In excess and imbalance with unsaturated fats, lauric acid, myristic acid and palmitic acid are saturated fats that can increase bad cholesterol levels. Lauric acid, myristic acid and palmitic acid are found in beef fat, coconut oil, palm kernel oil, butter, cheese, milk and palm oil.
However, stearic acid (another saturated fat) can even lower LDL levels. Stearic acids are found in cocoa butter and beef.
Data from the Harvard School of Public Health
Why are bad fats so important?
Because trans fats do not twist or fold like cis fats, they penetrate the cell membrane very tightly.
Clinical and epidemiological studies show that this means an increased risk of coronary heart disease, cancer and other chronic diseases, possibly due to their ability to manipulate the fluidity of the membranes.
The trans-isomer of oleic acid, known as elaic acid, raises cholesterol levels and may also contribute to heart disease.
Trans fats not only raise bad cholesterol levels, but also lower good cholesterol levels. High consumption of trans fats is also associated with an increased risk of developing Alzheimer’s disease and lymphoma.
Saturated fats are positively correlated with the risk of cardiovascular disease, mainly through the effect of elevated cholesterol levels and adverse changes in the overall cholesterol profile. But saturated fats can raise both good and bad cholesterol levels, so their effects are complex.
Excessive consumption of saturated fat has also been linked to Alzheimer’s disease, poor blood viscosity, breast cancer, kidney disease, diabetes, multiple sclerosis, stroke and prostate cancer.
Bad fats can inhibit the release of bile acids, increase the synthesis of bad cholesterol in the liver, and limit the absorption of bad cholesterol into the tissues.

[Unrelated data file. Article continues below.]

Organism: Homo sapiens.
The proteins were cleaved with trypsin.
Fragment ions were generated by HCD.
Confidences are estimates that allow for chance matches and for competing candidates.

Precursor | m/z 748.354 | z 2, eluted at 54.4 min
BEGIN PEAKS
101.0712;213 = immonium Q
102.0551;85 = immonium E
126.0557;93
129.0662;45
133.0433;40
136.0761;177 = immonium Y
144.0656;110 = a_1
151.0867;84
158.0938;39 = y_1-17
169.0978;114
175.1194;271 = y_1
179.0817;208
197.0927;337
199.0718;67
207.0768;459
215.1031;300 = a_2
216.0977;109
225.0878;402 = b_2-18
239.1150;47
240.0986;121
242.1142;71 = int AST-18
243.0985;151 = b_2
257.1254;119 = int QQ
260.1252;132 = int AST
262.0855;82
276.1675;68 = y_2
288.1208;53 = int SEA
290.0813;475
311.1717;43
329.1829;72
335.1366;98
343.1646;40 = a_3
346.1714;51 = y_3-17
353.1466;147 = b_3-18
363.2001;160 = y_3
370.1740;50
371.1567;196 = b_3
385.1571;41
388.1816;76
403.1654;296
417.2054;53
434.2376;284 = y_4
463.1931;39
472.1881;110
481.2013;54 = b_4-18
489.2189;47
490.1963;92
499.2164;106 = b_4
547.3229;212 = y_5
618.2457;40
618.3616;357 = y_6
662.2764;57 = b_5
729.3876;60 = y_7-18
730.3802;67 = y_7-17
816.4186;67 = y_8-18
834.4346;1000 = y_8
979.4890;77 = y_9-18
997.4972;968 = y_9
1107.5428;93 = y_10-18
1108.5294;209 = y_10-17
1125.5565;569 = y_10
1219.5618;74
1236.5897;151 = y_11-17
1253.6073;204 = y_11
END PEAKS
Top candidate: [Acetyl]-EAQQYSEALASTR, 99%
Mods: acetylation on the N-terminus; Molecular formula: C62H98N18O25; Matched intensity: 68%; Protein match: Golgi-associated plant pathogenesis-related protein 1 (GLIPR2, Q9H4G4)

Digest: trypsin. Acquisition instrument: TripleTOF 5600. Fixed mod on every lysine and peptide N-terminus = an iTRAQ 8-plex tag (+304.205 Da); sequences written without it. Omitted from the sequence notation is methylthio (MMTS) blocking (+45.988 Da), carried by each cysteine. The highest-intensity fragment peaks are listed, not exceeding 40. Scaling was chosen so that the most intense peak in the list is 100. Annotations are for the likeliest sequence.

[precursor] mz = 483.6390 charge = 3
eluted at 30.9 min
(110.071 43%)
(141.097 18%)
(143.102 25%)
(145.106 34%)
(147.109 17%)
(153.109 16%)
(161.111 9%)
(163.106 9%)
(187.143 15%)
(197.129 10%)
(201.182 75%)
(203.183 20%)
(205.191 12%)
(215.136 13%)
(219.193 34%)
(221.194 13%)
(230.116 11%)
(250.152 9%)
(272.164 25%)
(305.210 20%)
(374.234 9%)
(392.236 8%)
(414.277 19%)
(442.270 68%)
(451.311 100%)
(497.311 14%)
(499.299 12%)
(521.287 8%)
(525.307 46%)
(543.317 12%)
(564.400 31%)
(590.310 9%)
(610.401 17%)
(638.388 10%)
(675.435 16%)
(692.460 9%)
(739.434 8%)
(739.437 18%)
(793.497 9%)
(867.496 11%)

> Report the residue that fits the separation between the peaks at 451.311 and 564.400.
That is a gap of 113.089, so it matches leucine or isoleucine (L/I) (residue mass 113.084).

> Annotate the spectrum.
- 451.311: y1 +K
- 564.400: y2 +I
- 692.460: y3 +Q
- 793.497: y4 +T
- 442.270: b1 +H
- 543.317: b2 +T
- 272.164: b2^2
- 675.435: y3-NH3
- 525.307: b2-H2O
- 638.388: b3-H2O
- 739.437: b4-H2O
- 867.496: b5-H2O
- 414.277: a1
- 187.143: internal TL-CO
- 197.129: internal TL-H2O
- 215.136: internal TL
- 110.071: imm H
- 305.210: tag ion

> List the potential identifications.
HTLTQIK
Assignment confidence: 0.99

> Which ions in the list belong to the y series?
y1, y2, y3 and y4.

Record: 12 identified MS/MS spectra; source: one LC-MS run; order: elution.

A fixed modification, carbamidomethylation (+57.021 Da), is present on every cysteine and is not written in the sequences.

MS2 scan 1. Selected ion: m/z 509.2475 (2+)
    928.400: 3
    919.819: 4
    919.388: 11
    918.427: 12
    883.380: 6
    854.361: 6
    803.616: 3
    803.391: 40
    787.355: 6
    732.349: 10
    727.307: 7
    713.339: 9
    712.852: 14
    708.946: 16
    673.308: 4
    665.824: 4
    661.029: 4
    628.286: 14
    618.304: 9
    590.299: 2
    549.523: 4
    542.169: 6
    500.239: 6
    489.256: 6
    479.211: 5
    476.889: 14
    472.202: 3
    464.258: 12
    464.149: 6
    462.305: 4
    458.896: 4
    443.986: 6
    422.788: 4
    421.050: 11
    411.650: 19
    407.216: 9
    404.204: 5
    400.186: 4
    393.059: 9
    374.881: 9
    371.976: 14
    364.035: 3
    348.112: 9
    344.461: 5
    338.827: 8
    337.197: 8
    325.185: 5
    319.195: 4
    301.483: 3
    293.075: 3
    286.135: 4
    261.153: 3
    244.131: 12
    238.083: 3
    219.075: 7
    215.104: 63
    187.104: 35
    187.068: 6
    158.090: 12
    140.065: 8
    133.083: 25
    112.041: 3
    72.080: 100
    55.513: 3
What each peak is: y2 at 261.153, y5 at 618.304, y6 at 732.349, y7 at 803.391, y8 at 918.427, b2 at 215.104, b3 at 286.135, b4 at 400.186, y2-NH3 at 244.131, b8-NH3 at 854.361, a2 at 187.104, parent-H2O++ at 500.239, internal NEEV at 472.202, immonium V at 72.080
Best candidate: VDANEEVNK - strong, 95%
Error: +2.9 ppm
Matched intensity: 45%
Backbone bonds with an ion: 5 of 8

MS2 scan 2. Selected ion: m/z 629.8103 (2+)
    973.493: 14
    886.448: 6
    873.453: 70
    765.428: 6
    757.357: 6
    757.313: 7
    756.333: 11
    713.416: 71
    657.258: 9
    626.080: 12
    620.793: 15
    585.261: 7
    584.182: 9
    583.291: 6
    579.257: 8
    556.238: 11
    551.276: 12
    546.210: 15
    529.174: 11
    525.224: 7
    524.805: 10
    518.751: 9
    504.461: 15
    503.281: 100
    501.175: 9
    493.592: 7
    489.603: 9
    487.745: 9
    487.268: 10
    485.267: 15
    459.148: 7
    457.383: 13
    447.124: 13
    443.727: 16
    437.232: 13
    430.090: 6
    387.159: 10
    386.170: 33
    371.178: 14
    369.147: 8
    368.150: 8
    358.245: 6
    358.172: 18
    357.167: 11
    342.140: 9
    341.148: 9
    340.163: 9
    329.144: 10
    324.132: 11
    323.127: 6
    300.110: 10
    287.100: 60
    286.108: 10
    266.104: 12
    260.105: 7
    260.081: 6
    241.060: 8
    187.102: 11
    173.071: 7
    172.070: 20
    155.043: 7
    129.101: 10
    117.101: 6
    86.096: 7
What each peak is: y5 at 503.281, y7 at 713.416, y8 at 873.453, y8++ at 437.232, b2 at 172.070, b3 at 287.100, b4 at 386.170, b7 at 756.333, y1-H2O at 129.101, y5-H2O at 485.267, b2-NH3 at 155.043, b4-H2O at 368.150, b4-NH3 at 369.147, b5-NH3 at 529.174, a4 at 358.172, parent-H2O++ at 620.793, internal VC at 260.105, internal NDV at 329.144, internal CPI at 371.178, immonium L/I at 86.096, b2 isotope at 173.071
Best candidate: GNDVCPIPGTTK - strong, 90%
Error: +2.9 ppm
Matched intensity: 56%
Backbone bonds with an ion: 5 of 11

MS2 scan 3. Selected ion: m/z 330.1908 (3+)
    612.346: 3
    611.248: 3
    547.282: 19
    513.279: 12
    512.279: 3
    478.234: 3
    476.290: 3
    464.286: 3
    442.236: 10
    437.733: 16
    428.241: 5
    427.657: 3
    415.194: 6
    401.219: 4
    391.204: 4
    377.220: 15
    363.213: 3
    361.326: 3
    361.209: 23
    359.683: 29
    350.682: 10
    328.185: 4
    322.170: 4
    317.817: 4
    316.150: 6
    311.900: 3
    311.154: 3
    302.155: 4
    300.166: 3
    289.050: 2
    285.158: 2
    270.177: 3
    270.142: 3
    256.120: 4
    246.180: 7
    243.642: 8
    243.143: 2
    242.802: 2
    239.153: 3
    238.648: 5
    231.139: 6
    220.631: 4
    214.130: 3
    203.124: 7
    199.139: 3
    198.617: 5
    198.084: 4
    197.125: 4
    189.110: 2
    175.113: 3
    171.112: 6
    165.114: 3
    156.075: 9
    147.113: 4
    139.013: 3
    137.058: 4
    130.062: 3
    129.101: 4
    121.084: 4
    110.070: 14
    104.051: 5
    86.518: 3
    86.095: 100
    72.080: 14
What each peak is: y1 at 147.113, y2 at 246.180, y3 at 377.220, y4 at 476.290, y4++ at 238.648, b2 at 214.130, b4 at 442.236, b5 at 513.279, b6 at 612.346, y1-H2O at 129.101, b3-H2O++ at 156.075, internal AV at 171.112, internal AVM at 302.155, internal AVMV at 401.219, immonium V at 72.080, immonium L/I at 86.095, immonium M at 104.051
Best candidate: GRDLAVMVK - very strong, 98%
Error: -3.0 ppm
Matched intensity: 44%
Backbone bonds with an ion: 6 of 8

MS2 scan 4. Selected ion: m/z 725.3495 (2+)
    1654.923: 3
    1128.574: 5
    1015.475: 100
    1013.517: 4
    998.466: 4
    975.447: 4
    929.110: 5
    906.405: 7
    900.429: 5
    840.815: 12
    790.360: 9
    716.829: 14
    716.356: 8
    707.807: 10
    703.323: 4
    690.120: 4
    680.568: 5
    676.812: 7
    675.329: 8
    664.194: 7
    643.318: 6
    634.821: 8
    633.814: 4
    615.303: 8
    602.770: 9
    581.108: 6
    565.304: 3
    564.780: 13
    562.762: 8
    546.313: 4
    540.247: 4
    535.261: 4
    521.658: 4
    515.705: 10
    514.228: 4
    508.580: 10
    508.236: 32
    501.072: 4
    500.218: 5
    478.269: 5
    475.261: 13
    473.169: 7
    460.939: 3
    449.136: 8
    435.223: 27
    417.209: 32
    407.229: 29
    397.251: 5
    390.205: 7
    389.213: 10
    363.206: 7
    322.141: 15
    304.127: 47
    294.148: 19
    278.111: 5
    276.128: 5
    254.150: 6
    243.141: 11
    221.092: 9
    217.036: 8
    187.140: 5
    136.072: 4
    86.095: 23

What you should know
Trans fats compete with essential fats and can exacerbate essential fatty acid deficiencies. The study, published in the New England Journal of Medicine, tracked the exercise and dietary habits of 80,000 women over a 14-year period and found that the most important factor influencing the development of heart disease was the amount of trans fat in the diet.
One meal with a lot of bad fats can affect the function and elasticity of blood vessels. This can contribute to the progression of heart disease.
A diet based on whole, unprocessed foods makes it difficult to accumulate large amounts of trans fats and saturated fats. Most bad fats are added to foods to directly or indirectly increase their profitability.
For additional credit
- Milk fats contain between 4% and 8% trans fatty acids.
- Products containing less than 0.5 grams of trans fat per 14 grams of serving may be labelled as 0 grams.
- For every 1% increase in total energy intake from saturated fat, a 2.7 mg/dl increase in plasma cholesterol is expected.
- The US National Academy of Sciences concluded in 2002 that there is no safe measure of trans fat consumption. There is no appropriate value, recommended daily allowance or upper limit for trans fats. Indeed, any gradual increase in the consumption of trans fats increases the risk of cardiovascular disease.